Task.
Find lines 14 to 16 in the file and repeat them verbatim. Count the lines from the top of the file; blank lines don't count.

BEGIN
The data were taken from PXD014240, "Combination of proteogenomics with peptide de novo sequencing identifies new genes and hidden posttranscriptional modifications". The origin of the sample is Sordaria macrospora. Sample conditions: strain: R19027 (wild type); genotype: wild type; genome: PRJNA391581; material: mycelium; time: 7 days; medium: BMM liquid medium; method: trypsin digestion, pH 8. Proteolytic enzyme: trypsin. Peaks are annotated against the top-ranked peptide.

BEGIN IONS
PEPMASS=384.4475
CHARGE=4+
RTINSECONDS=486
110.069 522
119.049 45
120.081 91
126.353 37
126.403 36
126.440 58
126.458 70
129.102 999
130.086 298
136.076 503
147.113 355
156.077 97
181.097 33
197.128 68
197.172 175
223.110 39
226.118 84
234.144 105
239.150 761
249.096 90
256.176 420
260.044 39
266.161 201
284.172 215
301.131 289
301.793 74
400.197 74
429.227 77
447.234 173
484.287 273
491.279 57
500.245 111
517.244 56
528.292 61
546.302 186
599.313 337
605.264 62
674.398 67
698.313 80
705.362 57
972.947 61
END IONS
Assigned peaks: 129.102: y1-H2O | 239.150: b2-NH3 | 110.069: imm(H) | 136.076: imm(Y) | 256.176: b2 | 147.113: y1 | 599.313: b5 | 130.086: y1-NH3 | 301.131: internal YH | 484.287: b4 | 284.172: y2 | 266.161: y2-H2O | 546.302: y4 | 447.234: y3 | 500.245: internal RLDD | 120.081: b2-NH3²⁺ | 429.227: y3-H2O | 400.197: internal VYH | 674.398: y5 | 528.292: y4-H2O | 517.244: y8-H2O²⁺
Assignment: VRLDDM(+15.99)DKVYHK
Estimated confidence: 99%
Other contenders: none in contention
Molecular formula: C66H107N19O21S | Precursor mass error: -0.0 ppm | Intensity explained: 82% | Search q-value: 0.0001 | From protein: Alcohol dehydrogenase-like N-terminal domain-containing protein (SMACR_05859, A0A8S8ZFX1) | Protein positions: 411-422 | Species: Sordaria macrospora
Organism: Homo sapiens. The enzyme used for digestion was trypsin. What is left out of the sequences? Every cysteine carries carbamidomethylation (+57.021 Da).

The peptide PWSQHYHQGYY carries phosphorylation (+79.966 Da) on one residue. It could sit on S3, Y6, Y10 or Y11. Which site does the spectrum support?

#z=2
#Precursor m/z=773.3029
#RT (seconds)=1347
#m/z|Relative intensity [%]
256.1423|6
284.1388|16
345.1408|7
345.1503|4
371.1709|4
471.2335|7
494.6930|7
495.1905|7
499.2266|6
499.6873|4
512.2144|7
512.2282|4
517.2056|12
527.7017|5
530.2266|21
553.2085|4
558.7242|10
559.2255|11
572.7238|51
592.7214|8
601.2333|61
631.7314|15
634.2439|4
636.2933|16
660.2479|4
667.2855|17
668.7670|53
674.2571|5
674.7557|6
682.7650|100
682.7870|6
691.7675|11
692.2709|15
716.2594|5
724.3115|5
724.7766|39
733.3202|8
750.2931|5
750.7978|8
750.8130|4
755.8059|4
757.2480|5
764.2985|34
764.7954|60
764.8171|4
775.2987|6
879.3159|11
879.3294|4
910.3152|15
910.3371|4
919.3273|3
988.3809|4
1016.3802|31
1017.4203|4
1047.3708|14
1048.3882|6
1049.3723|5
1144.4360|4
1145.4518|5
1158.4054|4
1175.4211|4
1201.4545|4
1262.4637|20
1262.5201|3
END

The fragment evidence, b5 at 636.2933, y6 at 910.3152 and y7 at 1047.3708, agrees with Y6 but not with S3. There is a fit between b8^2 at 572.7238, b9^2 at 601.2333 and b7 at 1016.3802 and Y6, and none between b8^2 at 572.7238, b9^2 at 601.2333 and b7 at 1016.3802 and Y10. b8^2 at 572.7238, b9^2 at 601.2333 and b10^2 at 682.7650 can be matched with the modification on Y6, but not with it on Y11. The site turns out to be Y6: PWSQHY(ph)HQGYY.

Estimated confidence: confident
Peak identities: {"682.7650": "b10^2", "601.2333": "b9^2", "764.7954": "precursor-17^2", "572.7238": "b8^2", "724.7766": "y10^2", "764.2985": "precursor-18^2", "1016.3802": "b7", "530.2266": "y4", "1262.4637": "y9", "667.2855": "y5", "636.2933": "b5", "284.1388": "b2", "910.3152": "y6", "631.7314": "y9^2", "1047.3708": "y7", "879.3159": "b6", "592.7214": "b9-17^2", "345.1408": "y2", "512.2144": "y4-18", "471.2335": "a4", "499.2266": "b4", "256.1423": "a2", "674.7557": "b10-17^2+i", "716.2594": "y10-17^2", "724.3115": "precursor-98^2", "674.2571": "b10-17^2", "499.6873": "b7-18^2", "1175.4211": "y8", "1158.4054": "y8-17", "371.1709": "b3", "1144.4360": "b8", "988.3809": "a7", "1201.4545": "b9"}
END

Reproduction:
130.086 298
136.076 503
147.113 355